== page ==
Tag Archives: Daniel Palmer

Crypto Token Sales: At Long Last, Lawsuits

Over the past few years there has been an upwelling of various blockchain based, “decentralized” token sales.  Blockchains are very flexible, loosely regulated, and the transactions happen in milliseconds.  So there are a lot of variations on the theme.  But mostly, these activities are digital versions of age-old operations to borrow and lend, buy and sell—abstracted, virtualized, and blazing fast.

This has been controversial from the beginning, since many of these shows look a lot like conventional securities, yet are operating outside financial regulation.  In fact, regulators have regularly (a) refused to approve them, (b) ruled that these are securities and therefore are subject to the rules, and (c) shut down dubious scammy activities.

But these are so simple to do that there are new ones every day, many of them coming from “offshore”, and a lot of companies are making money serving them up.  And, I assume, no end of sheep begging to be shorn.

I think this isn’t so much “cryptocurrency is censorship proof”, it’s more of a script-kiddie, “any idiot can do it” thing.

Daniel Palmer reports this month (possibly timed to meet a statute of limitations), lawsuits have started to rain down [1].  The lawsuits were filed in New York, but the activities occurred all over the world in various crypto friendly havens.

The basic complaint is that these tokens walk like a duck, quack like a duck, and in fact, are unregistered securities under US law.  Since these “tokens” were sold without the legally required framework, they would potentially be a form of fraud, and certainly investors did not have full information about them.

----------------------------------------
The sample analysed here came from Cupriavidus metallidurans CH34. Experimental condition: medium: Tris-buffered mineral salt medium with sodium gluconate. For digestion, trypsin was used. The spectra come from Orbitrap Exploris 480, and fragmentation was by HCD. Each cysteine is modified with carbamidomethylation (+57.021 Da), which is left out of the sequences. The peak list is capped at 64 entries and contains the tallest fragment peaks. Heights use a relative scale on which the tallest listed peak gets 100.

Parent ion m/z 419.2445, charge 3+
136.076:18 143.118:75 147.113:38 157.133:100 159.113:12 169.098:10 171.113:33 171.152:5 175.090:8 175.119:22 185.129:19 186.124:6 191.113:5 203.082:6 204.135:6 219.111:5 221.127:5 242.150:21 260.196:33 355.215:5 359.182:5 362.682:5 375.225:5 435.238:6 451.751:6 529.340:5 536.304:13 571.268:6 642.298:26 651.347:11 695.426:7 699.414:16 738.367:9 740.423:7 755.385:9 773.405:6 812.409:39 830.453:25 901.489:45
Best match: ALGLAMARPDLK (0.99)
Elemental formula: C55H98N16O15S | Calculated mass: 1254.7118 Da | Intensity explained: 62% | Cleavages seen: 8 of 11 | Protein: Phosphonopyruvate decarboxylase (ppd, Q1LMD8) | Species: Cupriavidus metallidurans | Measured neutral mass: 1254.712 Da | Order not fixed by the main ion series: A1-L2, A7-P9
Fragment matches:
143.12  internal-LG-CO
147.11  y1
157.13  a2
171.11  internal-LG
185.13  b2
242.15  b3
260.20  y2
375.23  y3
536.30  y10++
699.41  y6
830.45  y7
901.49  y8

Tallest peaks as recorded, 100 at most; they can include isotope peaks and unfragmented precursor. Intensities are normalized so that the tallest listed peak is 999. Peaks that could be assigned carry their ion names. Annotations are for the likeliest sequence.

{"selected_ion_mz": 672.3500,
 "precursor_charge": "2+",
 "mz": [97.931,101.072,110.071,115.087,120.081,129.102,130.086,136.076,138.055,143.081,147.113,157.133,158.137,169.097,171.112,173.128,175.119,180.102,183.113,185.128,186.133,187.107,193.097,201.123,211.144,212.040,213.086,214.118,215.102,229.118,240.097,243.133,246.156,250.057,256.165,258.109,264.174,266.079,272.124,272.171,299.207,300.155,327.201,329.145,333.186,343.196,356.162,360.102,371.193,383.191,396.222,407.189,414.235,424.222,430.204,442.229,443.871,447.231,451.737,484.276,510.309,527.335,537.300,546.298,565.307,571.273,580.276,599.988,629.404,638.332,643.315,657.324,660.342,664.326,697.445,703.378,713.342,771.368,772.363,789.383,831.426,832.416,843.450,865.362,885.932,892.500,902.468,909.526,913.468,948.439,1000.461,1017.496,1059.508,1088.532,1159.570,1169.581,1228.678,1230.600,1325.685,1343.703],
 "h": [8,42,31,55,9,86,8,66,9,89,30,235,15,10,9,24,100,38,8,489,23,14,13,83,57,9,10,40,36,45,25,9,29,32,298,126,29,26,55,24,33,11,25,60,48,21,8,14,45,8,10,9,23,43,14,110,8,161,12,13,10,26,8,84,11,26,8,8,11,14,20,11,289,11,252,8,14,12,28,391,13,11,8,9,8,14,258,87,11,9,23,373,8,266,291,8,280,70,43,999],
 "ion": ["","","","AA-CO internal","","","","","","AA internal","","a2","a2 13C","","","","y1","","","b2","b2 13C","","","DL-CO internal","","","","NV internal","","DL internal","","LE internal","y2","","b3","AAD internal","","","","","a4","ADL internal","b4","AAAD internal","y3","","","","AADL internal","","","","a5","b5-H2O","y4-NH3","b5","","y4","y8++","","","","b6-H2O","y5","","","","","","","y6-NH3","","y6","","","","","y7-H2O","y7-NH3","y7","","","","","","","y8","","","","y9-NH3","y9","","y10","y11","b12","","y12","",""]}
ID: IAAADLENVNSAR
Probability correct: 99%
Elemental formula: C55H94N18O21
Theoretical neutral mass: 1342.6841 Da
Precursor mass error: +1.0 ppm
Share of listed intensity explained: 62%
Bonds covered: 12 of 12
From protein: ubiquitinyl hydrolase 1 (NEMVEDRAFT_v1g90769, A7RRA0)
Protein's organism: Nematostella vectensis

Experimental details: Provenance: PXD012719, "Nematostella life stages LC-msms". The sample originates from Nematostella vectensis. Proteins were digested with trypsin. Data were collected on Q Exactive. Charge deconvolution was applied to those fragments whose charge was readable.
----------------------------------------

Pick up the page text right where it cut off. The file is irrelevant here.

Part of the case appears to be specifically about tokens that were presented as decentralized tokens (which is sort of legal), but were really created and controlled by a single entity—which makes them securities.  This would be a form of fraud.

This will be an interesting and hard fought suit.  Both sides are well funded, and there are going to be obscure technical arguments, deep philosophical claims, and the discovery will bring out some really interesting data.

The CryptoTulip of the Year judges (me) will be watching this lawsuit very closely.


  1. Daniel Palmer (2020) Major Crypto Firms Including Binance, Civic, Tron Targeted in Flood of Lawsuits. Coindesk, https://www.coindesk.com/top-crypto-firms-including-binance-civic-tron-targeted-in-flood-of-lawsuits

 

Cryptocurrency Thursday

Nakamoto’s Worst Nightmare

Pretty much the entire concept of Nakamotoan cryptocurrencies depends on the consensus protocol, now known as “Proof of Work”.  All the participating nodes “vote” to determine the consensus order of records on the ledger.  This works because it is “[i]f a majority of CPU power is controlled by honest nodes, the honest chain will grow the fastest and outpace any competing chains.” ([2], p. 3)

This security claim assumes that there are a great many nodes, computing power is distributed evenly among them, and that each node operates independently.  If there are too few nodes, some have vastly more computing power, or a majority conspire together, the security can be broken.  These breaches are termed “51% attacks”, and they can result in theft or other mischief.  These are the kryptonite for Emperor Nakamoto’s Fancy New Clothes, to mix metaphors.

Can this disaster actually occur?

Well, Bitcoin itself has yet to be hacked this way, but other Nakamotoan cryptocurrencies certainly have.

This month David Palmer reports on one such attack, on “Bitcoin Gold” (nothing to do with the original Bitcoin), “Bad Actors Rent Hashing Power to Hit Bitcoin Gold With New 51% Attacks”.  [3]   That’s right, this particular cryptocurrency has a small enough network that it is possible to borrow enough CPU power to suddenly have a majority vote.   It’s not certain how much the thieves gained in the attack, but an earlier attack netted $18 million to the thieves.

I’ll note that this attack happens because the nodes know nothing about each other.  The results are “trusted” because of the computations, not because of the identity of the nodes.   I.e., this is an inevitable result of Nakamoto’s notion of “trustless” agreement.  If you trust everyone equally, you are obviously vulnerable to theives.